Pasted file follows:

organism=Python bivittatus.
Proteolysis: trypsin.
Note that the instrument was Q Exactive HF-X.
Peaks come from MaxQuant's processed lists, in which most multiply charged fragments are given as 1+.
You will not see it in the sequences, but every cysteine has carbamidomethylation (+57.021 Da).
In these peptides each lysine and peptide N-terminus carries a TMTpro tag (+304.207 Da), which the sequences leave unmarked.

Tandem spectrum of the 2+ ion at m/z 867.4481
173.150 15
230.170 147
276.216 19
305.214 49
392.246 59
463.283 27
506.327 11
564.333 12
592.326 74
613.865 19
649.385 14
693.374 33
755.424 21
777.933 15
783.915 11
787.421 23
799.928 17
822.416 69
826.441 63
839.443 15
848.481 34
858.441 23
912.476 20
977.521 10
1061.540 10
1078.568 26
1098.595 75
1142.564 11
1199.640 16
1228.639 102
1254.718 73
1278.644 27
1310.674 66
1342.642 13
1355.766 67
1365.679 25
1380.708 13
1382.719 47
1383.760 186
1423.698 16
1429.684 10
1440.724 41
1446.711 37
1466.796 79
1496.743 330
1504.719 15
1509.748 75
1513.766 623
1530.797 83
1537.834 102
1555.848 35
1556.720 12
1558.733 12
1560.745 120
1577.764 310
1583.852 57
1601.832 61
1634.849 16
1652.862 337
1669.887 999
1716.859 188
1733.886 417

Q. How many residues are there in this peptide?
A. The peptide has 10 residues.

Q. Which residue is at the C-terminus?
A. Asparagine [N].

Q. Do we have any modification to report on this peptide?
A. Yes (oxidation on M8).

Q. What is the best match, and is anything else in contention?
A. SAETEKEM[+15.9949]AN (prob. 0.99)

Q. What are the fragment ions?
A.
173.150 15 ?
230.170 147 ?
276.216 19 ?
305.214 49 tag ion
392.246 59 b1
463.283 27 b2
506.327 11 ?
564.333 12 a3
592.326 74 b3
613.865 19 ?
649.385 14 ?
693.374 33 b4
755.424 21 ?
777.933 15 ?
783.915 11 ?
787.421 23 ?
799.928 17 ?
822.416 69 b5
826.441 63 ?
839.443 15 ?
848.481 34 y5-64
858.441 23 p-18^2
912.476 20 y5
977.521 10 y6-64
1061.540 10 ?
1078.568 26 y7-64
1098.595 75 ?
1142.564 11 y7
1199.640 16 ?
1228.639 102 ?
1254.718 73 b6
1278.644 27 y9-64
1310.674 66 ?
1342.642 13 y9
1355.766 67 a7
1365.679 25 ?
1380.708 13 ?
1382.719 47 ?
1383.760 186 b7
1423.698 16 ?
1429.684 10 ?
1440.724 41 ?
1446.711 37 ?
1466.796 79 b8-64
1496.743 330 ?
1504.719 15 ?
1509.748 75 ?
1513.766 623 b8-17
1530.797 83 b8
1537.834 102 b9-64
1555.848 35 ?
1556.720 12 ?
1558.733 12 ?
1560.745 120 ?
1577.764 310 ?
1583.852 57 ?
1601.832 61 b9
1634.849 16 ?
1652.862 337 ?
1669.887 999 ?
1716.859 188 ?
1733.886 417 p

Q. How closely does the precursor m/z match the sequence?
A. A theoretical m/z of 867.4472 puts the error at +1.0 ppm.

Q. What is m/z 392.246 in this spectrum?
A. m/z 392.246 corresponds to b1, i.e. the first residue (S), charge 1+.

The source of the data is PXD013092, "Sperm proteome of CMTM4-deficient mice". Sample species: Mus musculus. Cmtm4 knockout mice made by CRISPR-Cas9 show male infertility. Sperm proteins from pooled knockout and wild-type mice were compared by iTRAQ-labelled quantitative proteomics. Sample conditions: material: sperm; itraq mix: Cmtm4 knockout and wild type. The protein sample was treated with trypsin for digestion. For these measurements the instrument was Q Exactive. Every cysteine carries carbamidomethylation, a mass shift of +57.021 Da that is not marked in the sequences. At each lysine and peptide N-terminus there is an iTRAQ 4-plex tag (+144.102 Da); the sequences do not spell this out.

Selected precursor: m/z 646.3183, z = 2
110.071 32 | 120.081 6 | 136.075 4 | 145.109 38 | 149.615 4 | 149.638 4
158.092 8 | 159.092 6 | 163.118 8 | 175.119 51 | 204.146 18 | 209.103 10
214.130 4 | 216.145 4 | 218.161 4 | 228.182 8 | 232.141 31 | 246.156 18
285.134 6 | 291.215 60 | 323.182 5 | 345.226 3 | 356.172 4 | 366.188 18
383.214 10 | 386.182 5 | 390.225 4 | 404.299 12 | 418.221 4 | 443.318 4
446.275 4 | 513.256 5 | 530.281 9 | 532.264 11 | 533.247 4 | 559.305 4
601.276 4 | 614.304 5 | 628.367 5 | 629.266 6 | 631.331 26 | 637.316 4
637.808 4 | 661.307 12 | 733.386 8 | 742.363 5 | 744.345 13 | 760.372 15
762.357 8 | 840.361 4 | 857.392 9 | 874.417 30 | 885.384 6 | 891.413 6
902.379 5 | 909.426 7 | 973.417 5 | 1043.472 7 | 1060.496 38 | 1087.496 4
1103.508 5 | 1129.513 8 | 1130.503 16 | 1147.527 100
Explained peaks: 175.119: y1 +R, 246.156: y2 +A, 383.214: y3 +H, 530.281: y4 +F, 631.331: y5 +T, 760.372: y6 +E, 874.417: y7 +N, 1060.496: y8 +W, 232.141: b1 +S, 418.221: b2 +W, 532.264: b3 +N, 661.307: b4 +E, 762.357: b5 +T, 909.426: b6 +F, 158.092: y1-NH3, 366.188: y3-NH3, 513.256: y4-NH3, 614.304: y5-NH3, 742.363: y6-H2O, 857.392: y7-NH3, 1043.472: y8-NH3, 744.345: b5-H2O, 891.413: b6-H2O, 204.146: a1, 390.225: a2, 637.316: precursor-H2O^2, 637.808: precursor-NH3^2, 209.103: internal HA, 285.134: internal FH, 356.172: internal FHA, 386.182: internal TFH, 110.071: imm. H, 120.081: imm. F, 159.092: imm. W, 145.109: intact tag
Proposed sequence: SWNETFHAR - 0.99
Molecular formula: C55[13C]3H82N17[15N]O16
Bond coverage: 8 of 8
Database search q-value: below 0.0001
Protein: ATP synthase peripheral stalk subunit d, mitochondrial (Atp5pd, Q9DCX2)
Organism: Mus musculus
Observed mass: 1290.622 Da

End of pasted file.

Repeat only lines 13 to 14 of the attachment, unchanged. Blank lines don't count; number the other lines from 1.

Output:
463.283 27
506.327 11